for use on the Alto and Dorado computers used plain text plus markup.
There was a plain-text body, followed by a zero octet (or perhaps two,
I don't remember), followed by a binary section that included the
markup.  Most text processors of the time would simply trim off the
binary section when presenting the document, so what you saw in a text
editor was just the plain text.  WYSIWYG document editors, however,
would also read the markup and interpret it appropriately for editing
purposes.  The two didn't get out-of-sync because they were in the
same file.

Bill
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Re: proposal: a process for solving the Python Documentation Problem

Fredrik Lundh
In reply to this post by Chad Whitacre
Chad Whitacre wrote:

> 0. Agree on a problem-solving process. :^)

I'll check back in 2020 ;-)

In the meantime, using a small number of 15-minute slots, I'll implement
a first draft of a pythondoc/edit-through-the-web solution for a wider
audience.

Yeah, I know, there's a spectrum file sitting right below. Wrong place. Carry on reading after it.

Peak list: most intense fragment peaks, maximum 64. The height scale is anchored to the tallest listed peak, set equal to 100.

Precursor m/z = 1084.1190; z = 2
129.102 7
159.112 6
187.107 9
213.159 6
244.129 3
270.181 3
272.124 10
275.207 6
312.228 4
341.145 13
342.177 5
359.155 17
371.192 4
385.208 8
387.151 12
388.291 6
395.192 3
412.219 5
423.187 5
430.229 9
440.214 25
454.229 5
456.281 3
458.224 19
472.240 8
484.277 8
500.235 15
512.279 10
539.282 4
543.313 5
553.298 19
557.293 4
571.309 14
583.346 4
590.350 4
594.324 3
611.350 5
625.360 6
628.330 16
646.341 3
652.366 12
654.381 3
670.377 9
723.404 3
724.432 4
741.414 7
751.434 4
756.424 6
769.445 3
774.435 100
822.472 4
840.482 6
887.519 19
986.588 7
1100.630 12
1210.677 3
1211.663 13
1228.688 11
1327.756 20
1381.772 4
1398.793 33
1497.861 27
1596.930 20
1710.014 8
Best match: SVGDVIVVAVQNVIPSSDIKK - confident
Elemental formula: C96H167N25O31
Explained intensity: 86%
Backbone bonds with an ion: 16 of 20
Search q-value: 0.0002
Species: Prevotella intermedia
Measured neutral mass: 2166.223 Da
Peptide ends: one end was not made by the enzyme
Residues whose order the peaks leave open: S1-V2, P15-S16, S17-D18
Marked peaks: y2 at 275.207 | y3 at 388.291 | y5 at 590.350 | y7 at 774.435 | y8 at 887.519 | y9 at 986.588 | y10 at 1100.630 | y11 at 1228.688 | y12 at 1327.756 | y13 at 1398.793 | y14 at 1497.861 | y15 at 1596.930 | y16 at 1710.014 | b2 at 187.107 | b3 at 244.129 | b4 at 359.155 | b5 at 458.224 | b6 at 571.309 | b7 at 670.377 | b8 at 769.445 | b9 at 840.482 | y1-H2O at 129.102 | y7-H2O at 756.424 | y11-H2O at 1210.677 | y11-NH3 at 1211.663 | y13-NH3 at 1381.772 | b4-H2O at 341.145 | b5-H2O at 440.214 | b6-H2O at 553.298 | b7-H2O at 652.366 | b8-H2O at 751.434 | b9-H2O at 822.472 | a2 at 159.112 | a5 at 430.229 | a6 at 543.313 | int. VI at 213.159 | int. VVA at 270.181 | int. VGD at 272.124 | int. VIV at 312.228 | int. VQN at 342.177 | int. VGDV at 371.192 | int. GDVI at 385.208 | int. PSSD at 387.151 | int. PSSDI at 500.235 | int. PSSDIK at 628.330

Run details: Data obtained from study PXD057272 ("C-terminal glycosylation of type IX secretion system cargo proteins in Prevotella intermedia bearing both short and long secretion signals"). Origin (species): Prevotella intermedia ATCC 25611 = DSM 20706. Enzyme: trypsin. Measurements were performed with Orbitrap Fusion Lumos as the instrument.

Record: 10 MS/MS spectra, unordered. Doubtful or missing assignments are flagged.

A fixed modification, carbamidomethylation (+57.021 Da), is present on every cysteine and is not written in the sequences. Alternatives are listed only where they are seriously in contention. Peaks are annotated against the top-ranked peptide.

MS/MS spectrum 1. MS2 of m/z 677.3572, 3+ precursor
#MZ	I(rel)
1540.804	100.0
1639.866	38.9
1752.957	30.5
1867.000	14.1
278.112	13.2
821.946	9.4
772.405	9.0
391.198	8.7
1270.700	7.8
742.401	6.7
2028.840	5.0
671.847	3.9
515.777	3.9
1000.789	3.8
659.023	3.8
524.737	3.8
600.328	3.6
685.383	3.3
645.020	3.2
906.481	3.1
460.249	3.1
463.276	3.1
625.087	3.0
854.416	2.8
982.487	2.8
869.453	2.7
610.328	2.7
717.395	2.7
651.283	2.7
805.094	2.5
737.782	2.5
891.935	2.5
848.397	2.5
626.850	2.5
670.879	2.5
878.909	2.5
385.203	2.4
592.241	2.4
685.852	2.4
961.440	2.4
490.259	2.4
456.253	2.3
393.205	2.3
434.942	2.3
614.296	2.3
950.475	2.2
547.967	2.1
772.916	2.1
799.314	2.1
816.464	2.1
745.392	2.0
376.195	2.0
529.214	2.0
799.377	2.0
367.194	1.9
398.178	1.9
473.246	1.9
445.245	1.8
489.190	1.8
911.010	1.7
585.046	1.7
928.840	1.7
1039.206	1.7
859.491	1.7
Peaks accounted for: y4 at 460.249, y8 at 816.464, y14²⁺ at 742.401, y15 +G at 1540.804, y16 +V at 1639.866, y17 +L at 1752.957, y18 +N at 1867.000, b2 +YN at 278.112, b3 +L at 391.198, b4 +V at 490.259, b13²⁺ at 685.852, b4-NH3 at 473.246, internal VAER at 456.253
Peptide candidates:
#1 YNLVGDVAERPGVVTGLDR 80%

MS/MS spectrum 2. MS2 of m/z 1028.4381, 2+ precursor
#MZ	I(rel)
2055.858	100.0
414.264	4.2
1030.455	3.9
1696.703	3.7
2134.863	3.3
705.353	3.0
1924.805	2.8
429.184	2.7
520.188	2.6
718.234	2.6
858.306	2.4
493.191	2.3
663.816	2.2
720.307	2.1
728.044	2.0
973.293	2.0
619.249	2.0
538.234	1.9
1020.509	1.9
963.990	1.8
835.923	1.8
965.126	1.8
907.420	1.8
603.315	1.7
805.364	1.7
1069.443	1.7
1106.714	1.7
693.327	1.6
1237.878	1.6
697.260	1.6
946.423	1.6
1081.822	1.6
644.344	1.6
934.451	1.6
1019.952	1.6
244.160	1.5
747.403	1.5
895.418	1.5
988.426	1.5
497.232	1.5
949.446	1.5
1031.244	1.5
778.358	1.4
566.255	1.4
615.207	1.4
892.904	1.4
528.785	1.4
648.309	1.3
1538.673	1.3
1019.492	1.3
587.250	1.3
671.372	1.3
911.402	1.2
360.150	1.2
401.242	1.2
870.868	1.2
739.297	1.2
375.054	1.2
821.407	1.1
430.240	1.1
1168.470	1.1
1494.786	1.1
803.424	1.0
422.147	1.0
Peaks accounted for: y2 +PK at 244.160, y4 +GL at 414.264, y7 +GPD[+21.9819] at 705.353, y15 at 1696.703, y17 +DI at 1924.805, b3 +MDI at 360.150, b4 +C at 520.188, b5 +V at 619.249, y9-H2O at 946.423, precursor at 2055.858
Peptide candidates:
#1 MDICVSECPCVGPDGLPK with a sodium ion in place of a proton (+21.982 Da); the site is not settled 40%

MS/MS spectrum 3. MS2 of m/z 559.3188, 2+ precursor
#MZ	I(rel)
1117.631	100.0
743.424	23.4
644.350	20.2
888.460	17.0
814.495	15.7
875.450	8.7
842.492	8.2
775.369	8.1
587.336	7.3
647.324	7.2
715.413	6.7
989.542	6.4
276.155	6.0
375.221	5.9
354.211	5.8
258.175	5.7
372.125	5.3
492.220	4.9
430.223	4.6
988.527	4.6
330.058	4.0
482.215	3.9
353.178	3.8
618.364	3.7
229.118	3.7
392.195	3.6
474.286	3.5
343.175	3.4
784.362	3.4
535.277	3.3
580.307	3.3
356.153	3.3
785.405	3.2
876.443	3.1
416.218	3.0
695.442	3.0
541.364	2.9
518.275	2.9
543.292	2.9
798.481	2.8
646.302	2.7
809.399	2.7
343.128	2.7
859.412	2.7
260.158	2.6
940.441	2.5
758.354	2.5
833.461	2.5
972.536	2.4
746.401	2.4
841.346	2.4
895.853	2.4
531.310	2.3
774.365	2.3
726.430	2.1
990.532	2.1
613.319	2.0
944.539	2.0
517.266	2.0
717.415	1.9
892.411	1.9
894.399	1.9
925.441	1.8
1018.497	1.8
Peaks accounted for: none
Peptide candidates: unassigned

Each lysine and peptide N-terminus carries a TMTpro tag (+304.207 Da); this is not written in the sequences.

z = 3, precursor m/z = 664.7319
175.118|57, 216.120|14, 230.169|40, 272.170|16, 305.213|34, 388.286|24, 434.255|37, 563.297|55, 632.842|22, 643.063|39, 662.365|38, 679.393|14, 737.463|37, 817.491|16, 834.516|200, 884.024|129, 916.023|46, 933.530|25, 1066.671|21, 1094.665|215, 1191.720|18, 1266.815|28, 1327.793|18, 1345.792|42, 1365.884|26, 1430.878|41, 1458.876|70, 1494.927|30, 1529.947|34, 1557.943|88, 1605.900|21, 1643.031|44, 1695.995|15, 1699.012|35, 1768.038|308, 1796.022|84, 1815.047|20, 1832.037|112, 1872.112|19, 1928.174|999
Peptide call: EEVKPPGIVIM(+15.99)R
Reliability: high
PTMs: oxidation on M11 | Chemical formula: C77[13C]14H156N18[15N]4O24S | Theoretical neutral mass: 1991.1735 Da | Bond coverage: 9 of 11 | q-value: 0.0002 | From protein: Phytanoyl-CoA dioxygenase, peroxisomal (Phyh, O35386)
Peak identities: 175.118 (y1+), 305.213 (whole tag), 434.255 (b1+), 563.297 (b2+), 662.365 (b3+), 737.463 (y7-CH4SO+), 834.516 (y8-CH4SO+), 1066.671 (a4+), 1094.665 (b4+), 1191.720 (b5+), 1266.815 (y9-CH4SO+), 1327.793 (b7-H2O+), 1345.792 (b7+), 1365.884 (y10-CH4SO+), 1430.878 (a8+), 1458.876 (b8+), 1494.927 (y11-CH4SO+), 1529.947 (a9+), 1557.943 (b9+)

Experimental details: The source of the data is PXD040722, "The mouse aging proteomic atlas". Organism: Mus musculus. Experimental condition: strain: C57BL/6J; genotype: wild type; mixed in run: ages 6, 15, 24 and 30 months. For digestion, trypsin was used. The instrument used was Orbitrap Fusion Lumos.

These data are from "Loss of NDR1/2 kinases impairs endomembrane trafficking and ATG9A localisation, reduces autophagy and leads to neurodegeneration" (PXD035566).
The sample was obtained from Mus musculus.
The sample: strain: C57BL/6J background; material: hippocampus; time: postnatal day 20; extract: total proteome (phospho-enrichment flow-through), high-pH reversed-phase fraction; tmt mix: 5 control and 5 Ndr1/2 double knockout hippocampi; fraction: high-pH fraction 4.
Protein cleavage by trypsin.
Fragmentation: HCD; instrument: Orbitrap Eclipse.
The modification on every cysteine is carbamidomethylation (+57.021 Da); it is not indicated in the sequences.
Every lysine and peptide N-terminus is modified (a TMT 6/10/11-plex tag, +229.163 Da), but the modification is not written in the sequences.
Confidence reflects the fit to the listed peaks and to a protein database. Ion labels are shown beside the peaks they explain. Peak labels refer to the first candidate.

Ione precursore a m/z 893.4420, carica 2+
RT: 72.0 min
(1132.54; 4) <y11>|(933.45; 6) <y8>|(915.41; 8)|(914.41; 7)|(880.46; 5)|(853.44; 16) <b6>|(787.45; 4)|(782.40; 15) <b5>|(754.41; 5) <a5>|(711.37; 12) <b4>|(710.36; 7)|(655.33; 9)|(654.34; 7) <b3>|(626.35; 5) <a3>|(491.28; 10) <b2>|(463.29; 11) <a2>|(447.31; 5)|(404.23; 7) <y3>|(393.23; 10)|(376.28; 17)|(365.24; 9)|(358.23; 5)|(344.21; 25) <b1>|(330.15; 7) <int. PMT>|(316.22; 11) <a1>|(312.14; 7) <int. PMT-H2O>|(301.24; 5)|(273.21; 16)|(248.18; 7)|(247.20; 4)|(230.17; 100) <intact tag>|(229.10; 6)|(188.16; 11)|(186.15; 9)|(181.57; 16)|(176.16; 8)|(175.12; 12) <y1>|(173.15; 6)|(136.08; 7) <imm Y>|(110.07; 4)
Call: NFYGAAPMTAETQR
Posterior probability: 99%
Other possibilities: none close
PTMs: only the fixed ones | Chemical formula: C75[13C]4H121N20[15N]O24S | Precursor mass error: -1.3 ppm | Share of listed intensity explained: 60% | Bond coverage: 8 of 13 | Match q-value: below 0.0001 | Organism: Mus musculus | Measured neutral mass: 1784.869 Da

An outline follows:

> 1. Decide what documentation is in scope: Library Reference only?
>     Language Reference as well? Everything?

Library reference plus relevant portions of the language reference.

> 2. Brainstorm the end-user formats we might possibly want to read
>     documentation in: HTML, PDF, plain text, etc.

HTML (in this iteration).

> 3. Prioritize formats.

Done.

> 4. Crop the list to three or fewer primary target formats.

Done.

> 5. Define the information that needs to be encoded to support the given
>     formats.

Done.

> 6. Identify the storage format that best balances ease of migration,
>     maintenance, and authoring with adequacy to the task of encoding and
>     making accessible the necessary information.

Done ;-)

> 7. Build, borrow, or buy the tools to migrate, maintain, author, access,
>     and transform the information.

In progress.  I'll let you all know when there's something to play with.

</F>